K.N. Hari Kumar’s article “Still relevant after all these years” (Sept. 25) is forthright, insightful, candidly enunciated and well-articulated. Although the western bloc and the U.S. are trying to pull India out of NAM on the ruse of consolidating democratic forces against non-democracies, trying to cut wedges among NAM countries and branding NAM itself as being irrelevant in the post-Cold War era, India has rightly veered round to its justified stand that NAM is still relevant as a collective voice of the erstwhile colonies, a collective and effective tab against the hegemonic imperialism of the western bloc, and an important organisation dedicated to preserving its strategic peace and autonomy. Again, NAM is an essential tool to unite the developing and underdeveloped nations.
The West cannot dictate terms over how developing countries should cooperate among themselves and the organisations they should be a part of. Is America ready to disband its allies? Is it ready to dissolve NATO, which was started with the sole aim of protecting member countries in case of an invasion by the USSR? The USSR is no more in existence, so why should NATO continue?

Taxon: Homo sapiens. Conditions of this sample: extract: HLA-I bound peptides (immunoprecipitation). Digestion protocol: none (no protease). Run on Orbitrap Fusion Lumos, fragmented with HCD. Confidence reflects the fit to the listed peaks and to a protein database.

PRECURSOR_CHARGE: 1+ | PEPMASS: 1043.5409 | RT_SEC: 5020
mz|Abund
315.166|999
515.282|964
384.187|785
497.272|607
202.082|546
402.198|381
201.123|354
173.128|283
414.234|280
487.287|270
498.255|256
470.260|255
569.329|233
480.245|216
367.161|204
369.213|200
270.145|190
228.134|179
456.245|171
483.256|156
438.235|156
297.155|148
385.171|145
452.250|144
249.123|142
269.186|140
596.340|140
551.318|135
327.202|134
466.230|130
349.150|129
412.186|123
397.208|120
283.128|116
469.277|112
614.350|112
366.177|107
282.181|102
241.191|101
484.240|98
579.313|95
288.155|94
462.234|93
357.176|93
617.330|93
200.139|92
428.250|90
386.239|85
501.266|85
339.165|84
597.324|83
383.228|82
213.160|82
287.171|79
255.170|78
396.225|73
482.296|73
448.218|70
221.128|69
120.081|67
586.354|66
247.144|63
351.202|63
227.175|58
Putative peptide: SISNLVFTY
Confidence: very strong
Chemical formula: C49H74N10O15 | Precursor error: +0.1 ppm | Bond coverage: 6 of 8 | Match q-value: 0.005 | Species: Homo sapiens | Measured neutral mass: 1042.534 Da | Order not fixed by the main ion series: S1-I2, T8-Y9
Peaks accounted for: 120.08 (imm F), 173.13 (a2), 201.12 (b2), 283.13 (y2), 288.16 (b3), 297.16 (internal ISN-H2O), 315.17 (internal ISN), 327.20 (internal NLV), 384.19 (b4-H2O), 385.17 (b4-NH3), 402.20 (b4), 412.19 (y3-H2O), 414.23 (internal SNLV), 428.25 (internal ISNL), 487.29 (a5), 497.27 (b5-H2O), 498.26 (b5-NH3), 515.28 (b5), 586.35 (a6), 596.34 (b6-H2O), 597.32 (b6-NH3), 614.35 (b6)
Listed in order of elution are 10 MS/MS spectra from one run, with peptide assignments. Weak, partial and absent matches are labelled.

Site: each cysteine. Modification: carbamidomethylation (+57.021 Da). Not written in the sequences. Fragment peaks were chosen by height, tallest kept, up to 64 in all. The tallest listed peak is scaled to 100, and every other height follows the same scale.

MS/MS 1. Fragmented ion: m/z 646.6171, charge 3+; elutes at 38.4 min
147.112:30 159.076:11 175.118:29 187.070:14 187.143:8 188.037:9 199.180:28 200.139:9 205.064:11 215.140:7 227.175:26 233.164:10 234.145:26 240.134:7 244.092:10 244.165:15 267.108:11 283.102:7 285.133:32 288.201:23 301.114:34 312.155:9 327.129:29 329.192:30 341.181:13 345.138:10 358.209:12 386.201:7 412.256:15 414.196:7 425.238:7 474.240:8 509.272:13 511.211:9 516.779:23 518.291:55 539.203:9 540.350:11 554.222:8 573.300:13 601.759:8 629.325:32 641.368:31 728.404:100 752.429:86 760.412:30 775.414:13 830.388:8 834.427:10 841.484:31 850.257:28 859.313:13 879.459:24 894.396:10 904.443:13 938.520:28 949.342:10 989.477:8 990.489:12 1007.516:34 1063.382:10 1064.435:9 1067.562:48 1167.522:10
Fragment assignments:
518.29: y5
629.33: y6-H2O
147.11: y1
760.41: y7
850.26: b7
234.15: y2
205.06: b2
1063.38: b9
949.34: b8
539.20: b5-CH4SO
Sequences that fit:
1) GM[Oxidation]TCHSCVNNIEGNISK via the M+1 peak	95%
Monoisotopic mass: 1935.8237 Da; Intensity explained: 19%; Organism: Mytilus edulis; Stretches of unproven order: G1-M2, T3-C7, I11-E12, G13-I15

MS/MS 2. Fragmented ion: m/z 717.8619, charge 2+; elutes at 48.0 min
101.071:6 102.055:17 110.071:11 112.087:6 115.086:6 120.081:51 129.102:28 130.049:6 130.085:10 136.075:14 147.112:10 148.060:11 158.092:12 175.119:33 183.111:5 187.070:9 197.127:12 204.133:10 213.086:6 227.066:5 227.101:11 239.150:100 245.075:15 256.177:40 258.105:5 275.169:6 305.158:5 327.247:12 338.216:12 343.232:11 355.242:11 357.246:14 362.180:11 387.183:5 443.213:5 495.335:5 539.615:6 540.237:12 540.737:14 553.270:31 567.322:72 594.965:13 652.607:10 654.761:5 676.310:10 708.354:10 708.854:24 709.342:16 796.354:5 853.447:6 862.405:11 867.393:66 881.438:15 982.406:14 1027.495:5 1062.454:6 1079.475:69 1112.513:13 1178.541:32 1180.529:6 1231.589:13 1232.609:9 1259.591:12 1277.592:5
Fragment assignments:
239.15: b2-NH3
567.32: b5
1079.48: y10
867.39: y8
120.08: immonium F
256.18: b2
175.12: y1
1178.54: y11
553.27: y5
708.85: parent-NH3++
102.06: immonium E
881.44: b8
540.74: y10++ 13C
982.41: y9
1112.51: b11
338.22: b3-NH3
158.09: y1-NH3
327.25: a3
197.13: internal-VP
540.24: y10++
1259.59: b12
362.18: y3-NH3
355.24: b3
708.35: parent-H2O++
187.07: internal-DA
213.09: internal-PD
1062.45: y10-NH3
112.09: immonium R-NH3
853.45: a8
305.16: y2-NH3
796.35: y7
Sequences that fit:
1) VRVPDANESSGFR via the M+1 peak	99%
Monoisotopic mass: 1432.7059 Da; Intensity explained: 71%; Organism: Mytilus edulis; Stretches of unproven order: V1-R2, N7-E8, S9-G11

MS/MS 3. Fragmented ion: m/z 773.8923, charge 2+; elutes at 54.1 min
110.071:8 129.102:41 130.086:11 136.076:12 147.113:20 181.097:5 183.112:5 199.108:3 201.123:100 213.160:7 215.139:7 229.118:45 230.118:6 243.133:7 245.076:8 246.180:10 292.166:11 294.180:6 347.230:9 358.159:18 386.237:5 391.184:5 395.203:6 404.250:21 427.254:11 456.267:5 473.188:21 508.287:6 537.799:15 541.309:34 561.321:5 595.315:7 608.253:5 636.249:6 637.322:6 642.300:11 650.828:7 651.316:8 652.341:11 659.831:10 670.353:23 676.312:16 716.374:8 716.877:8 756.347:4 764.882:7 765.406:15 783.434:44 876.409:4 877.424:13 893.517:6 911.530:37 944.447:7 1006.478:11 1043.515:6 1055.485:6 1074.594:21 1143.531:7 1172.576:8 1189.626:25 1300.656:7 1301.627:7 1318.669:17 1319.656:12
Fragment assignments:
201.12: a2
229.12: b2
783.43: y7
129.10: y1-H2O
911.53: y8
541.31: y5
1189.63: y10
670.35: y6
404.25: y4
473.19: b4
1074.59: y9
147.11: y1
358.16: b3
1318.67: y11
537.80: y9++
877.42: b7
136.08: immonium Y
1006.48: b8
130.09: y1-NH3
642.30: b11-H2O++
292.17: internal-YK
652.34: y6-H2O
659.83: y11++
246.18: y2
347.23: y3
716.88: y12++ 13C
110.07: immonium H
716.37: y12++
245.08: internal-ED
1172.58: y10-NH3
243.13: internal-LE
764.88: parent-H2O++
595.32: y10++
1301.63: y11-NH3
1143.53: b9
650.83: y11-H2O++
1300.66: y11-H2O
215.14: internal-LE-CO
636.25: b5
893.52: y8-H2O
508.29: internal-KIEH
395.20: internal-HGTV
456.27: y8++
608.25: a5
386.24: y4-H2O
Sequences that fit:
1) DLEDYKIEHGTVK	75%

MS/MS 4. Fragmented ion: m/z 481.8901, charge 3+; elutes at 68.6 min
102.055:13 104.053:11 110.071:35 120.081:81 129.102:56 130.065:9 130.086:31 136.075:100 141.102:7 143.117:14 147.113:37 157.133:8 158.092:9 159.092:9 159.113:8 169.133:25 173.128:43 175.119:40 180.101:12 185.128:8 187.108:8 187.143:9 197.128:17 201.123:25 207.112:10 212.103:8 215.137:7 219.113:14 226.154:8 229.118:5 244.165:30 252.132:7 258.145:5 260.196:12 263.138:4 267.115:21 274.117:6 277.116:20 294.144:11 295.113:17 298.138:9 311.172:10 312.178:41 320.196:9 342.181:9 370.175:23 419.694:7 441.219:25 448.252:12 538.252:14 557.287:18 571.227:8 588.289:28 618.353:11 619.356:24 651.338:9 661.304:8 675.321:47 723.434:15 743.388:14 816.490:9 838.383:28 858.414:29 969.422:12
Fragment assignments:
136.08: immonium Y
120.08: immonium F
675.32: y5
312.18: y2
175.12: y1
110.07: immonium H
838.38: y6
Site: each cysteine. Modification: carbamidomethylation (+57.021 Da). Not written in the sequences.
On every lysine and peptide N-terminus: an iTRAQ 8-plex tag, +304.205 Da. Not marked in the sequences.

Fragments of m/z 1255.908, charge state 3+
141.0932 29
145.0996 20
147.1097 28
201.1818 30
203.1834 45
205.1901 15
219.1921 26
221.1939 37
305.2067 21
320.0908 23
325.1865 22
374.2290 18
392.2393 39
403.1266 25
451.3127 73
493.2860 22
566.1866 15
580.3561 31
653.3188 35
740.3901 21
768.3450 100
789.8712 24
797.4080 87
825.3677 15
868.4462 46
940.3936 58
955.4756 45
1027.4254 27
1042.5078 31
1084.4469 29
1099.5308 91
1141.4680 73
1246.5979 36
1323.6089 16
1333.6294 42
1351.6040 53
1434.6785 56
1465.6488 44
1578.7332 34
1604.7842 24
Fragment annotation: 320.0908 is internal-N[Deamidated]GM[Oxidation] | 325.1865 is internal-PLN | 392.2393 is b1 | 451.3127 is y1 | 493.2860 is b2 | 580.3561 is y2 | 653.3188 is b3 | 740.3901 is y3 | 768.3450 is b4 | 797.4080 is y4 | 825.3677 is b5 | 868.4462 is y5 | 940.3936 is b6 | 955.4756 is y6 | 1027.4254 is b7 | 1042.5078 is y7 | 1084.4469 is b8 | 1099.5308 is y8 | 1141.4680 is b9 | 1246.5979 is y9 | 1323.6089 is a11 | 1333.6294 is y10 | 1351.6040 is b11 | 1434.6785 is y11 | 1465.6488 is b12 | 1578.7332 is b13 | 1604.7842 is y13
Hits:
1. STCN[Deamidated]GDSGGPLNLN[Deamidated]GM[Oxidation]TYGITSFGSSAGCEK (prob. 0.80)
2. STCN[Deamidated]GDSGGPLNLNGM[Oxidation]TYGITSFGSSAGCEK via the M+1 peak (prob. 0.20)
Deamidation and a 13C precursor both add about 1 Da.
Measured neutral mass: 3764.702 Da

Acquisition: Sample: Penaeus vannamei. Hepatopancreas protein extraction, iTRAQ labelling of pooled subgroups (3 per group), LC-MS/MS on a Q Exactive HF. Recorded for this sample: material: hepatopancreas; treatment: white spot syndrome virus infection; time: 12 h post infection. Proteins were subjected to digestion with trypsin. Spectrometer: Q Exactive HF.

T. Anand Raj,
There are critics who say that India has deviated from its principles of non-alignment by aligning with one or the other power bloc in times of crisis. The reason why it did this was because no NAM member was capable enough to join hands with India against these major power blocs. Though the U.S. shows the way to the future, the question whether New Delhi should move closer to Washington is irrelevant at this point in time. The increasing strength of NAM, from 25 to 120, shows its importance.
Arun Vijay J.,